On Mon, Apr 16, 2018 at 12:09 PM, Tom Lane <t...@sss.pgh.pa.us> wrote:

> Keith Fiske <keith.fi...@crunchydata.com> writes:
> > Running into an issue with helping a client upgrade from 8.3 to 10 (yes,
> I
> > know, please keep the out of support comments to a minimum, thanks :).
> > The old database was in SQL_ASCII and it needs to stay that way for now
> > unfortunately. The dump and restore itself works fine, but we're now
> > running into issues with some data returning encoding errors unless we
> > specifically set the client_encoding value to SQL_ASCII.
> I'm guessing you might be hitting this 9.1 change:
>     * Have psql set the client encoding from the operating system locale
>       by default (Heikki Linnakangas)
>       This only happens if the PGCLIENTENCODING environment variable is
>       not set.
> I think the previous default was to set client encoding equal to the
> server encoding.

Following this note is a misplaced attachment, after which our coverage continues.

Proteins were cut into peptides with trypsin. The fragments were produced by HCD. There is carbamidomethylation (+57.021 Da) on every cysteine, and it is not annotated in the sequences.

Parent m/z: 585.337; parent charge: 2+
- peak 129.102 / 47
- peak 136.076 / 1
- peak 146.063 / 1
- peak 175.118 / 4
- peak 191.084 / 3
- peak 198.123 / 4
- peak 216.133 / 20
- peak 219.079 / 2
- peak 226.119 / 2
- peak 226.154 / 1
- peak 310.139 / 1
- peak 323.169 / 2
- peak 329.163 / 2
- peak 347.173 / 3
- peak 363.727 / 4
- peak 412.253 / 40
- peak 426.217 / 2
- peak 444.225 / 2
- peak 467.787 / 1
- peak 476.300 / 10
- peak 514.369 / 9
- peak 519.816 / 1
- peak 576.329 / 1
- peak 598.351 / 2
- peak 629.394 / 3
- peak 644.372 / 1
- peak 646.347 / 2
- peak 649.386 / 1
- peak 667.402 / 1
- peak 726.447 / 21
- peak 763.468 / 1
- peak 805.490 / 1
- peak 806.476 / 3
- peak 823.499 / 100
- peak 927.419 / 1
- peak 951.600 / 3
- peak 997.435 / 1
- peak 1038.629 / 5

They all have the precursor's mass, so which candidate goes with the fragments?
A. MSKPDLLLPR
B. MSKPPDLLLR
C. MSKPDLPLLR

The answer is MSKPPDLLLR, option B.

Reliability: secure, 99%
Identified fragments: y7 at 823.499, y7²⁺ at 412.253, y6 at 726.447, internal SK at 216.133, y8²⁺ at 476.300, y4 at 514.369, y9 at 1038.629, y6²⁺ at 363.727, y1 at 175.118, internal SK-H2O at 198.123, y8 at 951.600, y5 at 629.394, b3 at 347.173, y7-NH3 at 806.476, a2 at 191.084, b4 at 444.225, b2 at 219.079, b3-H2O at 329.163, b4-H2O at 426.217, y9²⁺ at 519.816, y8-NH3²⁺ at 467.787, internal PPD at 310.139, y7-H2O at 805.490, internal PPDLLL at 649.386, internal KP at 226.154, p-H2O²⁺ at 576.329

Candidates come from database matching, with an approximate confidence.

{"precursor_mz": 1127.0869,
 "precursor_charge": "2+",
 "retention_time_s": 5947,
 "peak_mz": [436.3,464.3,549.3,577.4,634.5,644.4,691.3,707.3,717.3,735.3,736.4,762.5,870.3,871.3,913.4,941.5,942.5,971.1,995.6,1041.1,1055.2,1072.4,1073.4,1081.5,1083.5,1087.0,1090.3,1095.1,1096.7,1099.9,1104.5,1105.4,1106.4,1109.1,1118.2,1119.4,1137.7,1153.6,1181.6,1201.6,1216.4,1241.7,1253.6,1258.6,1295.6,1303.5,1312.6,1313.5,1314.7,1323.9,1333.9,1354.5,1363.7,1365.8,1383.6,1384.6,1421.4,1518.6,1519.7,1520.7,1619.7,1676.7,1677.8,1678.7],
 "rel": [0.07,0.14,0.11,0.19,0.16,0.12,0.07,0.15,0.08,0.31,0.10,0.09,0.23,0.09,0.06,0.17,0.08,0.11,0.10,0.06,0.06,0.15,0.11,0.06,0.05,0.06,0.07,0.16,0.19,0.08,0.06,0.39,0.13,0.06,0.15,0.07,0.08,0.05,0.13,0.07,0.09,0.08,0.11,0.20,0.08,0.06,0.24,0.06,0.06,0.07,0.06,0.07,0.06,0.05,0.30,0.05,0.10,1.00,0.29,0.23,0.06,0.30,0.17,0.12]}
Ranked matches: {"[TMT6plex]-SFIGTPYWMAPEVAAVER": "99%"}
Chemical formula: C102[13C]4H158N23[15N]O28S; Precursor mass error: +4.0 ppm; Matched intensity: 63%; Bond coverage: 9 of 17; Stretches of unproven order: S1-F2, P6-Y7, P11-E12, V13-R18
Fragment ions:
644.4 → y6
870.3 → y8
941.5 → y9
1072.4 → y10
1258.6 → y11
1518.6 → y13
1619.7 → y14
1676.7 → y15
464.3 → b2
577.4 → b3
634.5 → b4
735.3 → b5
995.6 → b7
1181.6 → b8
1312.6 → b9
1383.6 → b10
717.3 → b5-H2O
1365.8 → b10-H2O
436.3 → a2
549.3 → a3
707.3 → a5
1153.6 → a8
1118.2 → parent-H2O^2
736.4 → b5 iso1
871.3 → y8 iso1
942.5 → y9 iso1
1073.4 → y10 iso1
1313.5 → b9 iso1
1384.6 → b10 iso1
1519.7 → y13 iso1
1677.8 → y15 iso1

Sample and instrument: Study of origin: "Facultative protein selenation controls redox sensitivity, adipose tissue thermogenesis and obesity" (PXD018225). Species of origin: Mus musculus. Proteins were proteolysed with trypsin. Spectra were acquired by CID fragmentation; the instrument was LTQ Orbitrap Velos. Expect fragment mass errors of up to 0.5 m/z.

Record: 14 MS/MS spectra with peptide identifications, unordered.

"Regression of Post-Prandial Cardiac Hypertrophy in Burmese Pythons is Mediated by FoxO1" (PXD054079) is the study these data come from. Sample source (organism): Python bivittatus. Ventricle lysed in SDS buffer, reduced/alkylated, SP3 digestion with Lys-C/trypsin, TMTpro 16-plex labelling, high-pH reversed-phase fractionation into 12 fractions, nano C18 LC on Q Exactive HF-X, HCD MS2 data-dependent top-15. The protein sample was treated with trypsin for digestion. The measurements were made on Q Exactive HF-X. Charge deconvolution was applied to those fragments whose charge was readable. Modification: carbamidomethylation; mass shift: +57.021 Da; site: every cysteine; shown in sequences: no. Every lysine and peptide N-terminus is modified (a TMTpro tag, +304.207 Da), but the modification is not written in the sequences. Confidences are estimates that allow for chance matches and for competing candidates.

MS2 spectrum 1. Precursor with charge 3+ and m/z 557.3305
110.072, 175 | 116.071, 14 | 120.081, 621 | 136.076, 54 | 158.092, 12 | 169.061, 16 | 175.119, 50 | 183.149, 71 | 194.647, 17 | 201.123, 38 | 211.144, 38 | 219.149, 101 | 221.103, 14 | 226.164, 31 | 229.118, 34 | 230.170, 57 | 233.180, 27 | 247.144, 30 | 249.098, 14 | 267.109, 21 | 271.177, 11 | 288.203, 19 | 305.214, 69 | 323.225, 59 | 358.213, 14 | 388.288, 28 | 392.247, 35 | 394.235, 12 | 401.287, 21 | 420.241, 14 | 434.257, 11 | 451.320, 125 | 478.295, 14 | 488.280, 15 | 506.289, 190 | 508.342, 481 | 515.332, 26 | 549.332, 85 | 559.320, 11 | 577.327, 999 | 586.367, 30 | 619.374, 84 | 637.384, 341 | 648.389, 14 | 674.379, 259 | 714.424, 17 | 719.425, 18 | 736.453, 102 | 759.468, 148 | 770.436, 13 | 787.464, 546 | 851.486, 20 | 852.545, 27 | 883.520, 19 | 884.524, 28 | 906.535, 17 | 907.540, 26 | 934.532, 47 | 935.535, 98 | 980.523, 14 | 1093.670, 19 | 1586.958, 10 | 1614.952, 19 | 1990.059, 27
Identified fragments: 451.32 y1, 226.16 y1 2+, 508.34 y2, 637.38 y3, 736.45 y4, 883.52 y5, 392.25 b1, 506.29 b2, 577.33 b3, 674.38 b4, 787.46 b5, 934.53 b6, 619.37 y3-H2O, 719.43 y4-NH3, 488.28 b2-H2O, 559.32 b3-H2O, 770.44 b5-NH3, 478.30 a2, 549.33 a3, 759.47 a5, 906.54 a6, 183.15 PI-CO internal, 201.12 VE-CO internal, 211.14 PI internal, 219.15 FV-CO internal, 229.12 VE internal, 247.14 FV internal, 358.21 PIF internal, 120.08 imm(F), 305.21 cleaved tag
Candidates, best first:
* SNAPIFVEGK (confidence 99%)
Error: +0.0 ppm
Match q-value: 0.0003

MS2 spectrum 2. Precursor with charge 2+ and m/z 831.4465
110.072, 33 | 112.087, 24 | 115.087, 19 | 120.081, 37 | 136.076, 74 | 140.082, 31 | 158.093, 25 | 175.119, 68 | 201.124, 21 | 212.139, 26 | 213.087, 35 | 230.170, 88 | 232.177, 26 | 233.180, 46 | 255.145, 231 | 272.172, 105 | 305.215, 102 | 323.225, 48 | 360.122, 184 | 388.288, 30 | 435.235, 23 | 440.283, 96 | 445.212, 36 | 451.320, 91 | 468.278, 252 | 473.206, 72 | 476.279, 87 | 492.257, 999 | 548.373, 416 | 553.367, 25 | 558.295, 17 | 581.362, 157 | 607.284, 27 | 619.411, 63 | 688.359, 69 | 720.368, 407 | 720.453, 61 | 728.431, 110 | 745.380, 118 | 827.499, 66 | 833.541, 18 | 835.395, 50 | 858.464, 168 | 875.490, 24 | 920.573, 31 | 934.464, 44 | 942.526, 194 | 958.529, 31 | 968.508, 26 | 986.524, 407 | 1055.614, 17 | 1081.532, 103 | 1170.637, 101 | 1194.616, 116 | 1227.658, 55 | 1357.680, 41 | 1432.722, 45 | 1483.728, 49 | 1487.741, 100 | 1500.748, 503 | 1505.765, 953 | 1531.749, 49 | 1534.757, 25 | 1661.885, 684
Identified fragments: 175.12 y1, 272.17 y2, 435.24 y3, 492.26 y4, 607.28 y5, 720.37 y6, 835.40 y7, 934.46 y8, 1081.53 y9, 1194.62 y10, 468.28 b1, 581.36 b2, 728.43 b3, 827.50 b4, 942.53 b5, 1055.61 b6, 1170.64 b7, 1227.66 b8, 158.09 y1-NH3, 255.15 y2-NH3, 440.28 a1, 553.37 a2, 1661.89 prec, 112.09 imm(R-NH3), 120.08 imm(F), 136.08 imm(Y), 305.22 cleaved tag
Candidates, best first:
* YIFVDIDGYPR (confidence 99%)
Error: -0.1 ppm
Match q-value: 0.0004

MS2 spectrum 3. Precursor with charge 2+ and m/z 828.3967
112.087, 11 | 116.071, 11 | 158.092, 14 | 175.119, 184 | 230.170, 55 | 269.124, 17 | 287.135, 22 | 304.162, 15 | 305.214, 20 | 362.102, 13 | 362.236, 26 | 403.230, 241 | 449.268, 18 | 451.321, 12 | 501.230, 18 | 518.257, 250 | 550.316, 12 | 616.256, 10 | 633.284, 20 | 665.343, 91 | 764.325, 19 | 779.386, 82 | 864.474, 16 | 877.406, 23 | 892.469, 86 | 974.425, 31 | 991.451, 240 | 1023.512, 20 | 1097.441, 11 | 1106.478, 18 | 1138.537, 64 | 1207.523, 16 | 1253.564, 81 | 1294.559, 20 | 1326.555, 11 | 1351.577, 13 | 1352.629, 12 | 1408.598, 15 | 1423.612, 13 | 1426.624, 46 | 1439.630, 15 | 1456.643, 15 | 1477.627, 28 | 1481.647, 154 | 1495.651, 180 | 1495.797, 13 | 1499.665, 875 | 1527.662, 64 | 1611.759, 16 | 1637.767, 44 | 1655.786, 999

> > Looking at the 8.3 database, it has the client_encoding value set to UTF8
> > and queries seem to work fine. Is this just a bug in the old 8.3 not
> > enforcing encoding properly?
> Somewhere along the line we made SQL_ASCII -> something else conversions
> check that the data was valid per the other encoding, even though no
> actual data change happens.
> > The other thing I noticed on the 10 instance was that, while the LOCALE
> was
> > set to SQL_ASCII,
> You mean encoding, I assume.
> > the COLLATE and CTYPE values for the restored databases
> > were en_US.UTF-8. Could this be having an affect?
> This is not a great idea, no.  You could be getting strange misbehaviors
> in e.g. string comparison, because strcoll() will expect UTF8 data and
> will likely not cope well with data that isn't valid in that encoding.
> If you can't sanitize the encoding of your data, I'd suggest running
> with lc_collate and lc_ctype set to "C".
>                         regards, tom lane

Thanks to both of you Adrian & Tom.

It is the 9.1 change to the psql client that seems to be causing this.

And pg_controldata was able to show that the CTYPE and COLLATE were UTF8 on
the old system. If that's the case, do you still think it's a good idea to
set the COLLATE and CTYPE to "C"?

Keith Fiske
Senior Database Engineer
Crunchy Data - http://crunchydata.com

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